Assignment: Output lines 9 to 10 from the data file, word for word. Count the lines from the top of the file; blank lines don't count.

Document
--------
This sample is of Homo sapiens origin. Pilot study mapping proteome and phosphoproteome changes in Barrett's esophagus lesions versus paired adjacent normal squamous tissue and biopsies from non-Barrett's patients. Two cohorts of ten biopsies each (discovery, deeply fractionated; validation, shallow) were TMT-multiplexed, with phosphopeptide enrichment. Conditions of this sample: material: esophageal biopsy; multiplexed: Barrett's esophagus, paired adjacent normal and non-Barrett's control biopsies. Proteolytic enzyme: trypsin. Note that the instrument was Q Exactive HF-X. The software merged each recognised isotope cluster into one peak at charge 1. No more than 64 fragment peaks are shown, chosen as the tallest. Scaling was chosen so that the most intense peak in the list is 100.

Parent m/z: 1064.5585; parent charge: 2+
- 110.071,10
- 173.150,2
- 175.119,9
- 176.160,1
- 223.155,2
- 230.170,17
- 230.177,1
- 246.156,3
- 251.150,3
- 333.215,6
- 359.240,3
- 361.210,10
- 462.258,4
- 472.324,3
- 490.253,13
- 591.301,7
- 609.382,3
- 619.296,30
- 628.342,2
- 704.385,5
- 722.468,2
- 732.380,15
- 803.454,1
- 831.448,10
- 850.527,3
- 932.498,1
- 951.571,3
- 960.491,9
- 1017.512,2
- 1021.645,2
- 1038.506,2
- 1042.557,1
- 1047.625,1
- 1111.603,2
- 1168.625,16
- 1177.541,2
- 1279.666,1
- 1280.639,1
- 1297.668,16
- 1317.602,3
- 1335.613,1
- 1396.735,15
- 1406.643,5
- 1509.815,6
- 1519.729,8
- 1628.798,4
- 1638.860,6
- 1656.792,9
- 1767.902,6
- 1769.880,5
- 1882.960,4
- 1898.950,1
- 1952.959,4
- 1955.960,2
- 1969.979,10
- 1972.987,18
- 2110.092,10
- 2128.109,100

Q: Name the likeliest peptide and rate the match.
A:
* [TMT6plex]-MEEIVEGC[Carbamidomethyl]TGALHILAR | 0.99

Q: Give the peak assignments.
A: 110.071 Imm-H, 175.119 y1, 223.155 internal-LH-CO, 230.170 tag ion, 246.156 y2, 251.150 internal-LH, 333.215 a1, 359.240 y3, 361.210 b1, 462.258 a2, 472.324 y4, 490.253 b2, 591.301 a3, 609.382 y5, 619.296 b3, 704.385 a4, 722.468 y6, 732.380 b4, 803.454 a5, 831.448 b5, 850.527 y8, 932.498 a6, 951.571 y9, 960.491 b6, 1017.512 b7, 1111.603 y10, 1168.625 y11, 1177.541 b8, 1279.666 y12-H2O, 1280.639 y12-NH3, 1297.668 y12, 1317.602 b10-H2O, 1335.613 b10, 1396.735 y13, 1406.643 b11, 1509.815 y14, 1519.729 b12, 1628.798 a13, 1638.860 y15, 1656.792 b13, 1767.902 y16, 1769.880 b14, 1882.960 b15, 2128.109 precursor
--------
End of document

- 230.177,1
- 246.156,3